Home SPECIAL EDITORIAL: Resident Doctors’ Strike: Ill-Timed, Insensitive

EDITORIAL: Resident Doctors’ Strike: Ill-Timed, Insensitive

The National Association of Resident Doctors (NARD) is made up of some 15,000 frontline doctors in Nigerian public hospitals. They are medical school graduates, being trained as specialists. They are pivotal to frontline healthcare in Nigeria as they dominate the emergency and other relevant wards in hospitals.
At about July 12, 2023, they gave Bola Tinubu-led federal government two-week ultimatum to meet their demands, especially for salary increment or they would embark on indefinite strike across the country. In short, they wanted full implementation of the Consolidated Medical Salary Structure…as at the time of the approval of the structure in 2009.
As the negotiations ensued between the leadership of the Association and the government, something tangible dropped: the federal government offered the aggrieved doctors 25 percent increase in their salary, in addition to N25,000 peculiar allowance, but the doctors rejected all that.
And on July 26, they began the Nationwide strike, accusing President Tinubu and his barely two months old government of having failed to review their salaries after removing subsidy on fuel on assumption of office on May 29, 2023. They also complained about shortage of manpower in public hospitals where they work.
As a matter of fact, they turned out to be the first public sector workers to go on strike after fuel prices rose astronomically, resulting in the increase of transport fares and every other thing.
The doctors claimed that they embarked on the strike after “having considered all the numerous ultimatums, appeals, and engagements with government.”
It should not be lost on us that the government of Tinubu we are talking about here was barely two months in the saddle. In short, as at July 26 when they called out their members on a war path, President Tinubu was just 57 days in office.
As at that time, till now, the President has not assembled those who would help him to run the Federal Executive Council (FEC), made up of, mainly, ministers. There were so many other contending issues the President faced, all requiring urgent attention. They include, but not limited to, the dust raised in several other sectors as a result of the removal of the fuel subsidy; the unified foreign exchange rate; the security challenges; the reorganisation of security architecture and several others.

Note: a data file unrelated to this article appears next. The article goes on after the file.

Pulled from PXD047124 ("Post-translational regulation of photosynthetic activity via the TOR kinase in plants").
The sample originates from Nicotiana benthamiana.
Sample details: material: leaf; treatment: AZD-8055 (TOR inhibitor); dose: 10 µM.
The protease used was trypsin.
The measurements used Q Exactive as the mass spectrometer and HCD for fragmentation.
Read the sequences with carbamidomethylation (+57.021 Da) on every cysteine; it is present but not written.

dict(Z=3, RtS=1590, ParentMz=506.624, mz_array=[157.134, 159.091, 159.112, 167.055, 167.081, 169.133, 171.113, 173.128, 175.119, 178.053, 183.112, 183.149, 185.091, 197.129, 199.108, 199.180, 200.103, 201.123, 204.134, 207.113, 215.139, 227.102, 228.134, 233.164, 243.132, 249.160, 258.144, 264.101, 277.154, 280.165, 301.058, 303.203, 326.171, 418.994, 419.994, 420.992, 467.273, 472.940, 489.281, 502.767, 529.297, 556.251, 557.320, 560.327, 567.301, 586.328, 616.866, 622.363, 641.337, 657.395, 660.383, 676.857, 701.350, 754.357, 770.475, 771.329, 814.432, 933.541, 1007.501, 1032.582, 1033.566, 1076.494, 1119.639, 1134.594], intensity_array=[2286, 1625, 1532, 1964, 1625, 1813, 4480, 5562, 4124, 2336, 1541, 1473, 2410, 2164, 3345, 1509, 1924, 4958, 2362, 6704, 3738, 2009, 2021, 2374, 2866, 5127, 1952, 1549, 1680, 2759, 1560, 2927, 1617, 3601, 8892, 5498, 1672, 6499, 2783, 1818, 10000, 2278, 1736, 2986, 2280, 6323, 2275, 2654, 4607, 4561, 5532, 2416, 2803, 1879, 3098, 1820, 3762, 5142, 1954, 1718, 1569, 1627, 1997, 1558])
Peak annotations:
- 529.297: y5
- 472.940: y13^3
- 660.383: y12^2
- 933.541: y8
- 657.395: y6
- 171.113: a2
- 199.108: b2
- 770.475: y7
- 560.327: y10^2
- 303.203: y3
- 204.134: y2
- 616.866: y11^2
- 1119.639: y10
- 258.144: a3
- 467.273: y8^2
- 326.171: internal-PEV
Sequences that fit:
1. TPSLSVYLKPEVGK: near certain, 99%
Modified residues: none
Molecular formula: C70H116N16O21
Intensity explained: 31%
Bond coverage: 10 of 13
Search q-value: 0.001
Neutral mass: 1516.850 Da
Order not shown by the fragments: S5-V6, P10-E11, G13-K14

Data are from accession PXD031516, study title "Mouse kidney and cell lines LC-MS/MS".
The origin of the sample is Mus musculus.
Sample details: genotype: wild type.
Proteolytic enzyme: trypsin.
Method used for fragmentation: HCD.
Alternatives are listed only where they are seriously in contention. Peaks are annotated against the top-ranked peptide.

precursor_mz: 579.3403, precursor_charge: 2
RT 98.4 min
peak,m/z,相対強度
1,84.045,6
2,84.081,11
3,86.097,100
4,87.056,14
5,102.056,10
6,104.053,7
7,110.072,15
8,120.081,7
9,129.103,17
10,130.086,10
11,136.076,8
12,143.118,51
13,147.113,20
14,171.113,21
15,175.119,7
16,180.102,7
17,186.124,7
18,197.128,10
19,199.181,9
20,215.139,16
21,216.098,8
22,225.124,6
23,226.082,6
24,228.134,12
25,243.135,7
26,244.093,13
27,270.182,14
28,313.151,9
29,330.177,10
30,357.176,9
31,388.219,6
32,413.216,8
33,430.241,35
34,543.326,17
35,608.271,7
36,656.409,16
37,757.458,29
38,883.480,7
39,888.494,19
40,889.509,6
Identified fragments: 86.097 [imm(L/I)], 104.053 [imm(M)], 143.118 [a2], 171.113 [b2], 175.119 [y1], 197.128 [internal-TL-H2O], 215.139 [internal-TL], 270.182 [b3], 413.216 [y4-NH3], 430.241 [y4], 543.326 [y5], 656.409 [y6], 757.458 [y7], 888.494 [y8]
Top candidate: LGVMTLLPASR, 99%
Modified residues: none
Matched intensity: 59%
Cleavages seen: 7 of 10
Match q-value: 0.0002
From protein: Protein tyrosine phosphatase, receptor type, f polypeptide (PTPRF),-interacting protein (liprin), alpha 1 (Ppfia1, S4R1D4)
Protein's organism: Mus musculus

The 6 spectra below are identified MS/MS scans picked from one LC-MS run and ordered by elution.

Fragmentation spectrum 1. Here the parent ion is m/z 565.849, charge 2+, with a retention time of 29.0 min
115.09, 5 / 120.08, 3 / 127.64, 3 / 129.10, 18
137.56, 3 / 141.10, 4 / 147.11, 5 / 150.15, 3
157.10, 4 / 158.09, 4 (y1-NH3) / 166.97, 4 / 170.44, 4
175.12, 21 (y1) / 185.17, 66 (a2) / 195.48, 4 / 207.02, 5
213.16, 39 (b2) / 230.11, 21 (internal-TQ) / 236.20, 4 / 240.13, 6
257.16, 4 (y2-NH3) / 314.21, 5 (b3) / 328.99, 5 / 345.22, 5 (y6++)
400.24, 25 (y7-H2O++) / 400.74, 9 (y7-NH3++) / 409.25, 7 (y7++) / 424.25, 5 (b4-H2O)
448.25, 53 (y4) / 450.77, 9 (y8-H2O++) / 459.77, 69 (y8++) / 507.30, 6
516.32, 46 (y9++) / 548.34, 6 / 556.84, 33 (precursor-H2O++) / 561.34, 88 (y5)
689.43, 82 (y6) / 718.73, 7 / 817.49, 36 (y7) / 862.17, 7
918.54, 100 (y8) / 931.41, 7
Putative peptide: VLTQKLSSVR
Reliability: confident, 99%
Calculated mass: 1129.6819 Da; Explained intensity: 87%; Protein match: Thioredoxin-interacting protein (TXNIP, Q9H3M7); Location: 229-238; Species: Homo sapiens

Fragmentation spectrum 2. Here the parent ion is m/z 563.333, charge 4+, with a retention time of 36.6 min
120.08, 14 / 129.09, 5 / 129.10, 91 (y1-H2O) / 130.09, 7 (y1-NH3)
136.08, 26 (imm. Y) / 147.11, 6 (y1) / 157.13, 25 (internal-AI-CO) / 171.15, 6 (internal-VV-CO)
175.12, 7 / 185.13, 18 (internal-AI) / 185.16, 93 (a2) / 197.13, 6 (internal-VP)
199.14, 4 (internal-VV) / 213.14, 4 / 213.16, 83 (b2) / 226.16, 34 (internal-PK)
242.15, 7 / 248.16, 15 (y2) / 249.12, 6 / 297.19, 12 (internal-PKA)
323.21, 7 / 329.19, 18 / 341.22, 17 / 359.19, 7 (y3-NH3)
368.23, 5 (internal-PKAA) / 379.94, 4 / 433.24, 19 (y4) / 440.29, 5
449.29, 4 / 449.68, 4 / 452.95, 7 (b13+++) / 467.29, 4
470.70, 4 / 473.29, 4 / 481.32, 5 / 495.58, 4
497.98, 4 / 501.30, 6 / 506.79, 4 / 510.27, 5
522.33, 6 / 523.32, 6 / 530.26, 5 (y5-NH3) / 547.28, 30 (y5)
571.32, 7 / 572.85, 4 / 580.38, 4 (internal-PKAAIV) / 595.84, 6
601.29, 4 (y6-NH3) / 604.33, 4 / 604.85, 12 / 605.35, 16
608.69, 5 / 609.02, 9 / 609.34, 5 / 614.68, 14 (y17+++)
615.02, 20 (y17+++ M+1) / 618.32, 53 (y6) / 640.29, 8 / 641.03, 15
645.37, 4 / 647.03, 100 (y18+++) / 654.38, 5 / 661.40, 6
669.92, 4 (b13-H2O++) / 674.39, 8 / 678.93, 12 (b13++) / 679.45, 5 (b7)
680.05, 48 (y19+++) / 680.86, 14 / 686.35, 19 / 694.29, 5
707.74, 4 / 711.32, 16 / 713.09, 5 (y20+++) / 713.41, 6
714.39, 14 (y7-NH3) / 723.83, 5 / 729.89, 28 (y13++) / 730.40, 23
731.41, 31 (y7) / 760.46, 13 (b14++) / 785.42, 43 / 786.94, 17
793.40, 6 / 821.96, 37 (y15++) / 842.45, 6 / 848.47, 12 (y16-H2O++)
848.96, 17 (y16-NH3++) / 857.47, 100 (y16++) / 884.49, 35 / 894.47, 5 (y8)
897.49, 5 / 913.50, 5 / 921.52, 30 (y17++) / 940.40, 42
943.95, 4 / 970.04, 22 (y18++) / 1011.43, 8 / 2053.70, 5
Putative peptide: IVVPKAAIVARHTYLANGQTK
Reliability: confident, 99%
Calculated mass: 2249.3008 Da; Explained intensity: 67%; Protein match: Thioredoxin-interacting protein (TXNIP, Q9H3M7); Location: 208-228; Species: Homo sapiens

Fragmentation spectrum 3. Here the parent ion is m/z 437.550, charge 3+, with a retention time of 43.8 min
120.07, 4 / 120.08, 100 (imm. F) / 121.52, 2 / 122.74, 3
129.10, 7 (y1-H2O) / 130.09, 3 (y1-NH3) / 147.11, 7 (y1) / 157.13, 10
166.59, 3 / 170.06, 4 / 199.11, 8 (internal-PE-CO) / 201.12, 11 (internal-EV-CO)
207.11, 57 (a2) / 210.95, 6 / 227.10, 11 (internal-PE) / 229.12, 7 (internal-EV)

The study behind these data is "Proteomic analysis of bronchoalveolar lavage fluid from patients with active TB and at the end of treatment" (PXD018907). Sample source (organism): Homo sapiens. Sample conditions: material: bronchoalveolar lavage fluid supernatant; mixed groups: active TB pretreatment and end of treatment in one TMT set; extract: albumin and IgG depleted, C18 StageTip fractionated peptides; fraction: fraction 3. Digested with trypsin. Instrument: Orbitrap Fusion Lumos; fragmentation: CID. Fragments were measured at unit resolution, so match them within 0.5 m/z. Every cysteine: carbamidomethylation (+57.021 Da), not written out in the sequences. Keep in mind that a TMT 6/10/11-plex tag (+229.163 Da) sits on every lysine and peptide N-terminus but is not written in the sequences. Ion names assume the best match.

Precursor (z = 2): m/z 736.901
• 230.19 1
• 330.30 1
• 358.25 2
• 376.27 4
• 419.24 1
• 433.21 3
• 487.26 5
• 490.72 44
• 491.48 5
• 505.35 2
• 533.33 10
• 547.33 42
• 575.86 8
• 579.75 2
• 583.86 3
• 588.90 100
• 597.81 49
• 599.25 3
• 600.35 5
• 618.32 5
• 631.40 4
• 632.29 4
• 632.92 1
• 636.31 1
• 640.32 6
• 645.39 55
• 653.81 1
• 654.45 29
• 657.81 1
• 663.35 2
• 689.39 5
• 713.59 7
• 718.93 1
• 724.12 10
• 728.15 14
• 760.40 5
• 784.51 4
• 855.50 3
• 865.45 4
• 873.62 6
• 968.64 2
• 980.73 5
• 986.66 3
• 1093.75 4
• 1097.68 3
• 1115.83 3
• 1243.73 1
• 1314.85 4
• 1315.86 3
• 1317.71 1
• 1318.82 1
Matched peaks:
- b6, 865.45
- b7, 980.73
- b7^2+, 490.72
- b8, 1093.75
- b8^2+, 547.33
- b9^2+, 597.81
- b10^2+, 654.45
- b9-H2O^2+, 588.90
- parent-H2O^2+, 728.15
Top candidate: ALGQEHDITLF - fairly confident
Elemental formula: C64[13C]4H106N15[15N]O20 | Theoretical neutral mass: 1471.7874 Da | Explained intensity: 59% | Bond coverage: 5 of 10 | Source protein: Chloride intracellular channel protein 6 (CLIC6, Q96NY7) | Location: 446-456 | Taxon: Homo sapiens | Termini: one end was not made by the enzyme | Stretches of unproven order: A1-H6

In the midst of all such contending priorities, the President still gave maximum listening ear to some forces jostling for his attention, including the Nigerian organised labour movements, the Resident Doctors and others. But just at the drop of a hat, the doctors called the shots and went on strike.
Of course, we at Greenbarge Reporters online newspaper understand the point of the Resident Doctors as being valid, but (we) are not comfortable that they are raising shoulders against their employers, and more importantly, abandoning their duty call when the government they are fighting hardly settled down to even understand where the cat jumped.
Indeed, the frequent rate at which doctors go on strike in recent times, although justified to some extent, is fast creating a not-too pleasant impression in the minds of the people; about their professional training that is supposed to be biased on human empathy and saving of lives.
We are surprised that an average medical doctor would derive any form of pleasure or semblance of it over the sordid plights of the patients who, ordinarily are his primary responsibility; the patients that are dying daily in hospitals, and even in their homes. All because of his deliberate absence, as a result of the pursuit of the worldly gains.
It is even more disturbing to know that other medical personnel in public hospitals, like nurses, pharmacists, lab technicians and others, with similar complain of unmet demands by the government, do swallow their prides and continue to work to save lives as per their professional calling, and with more human feelings.
It cannot be argued that doctors are more in need of financial boost for survival, even against the backdrop of their mouth-watering take-home pay, than the others in the hospital services; those who are offering services under the same environment as doctors, for the benefit of the poor patients.
We call on the resident doctors to urgently call off this needless strike, accept the offers of 25 percent salary increase and N25,000 peculiar allowance by the government that is still finding its feet.
Negotiations for more of their demands can continue while in service, by which they may even attract public sympathy and support.
Leaving the service for whatever excuses, as a way of twisting the arms of the government, to us, amounts to insensitivity and heartlessness.
As it is said in local parlance, it is better for one to accept half a loaf of bread than for one to continue to pursue the whole loaf of bread without any hope of getting anything. In other words, the resident doctors, and in deed, other unions and associations at negotiation table, should always learn to give and take. That is the way of democracy, which is a far cry from the authoriterian postures of most of the union and association the leadership, indicating an attitude of “it is either all or nothing.”
Union and Association leaders should learn to go into negotiation room with open minds for the purpose of shifting ground as the government also shifts ground on issues at stake.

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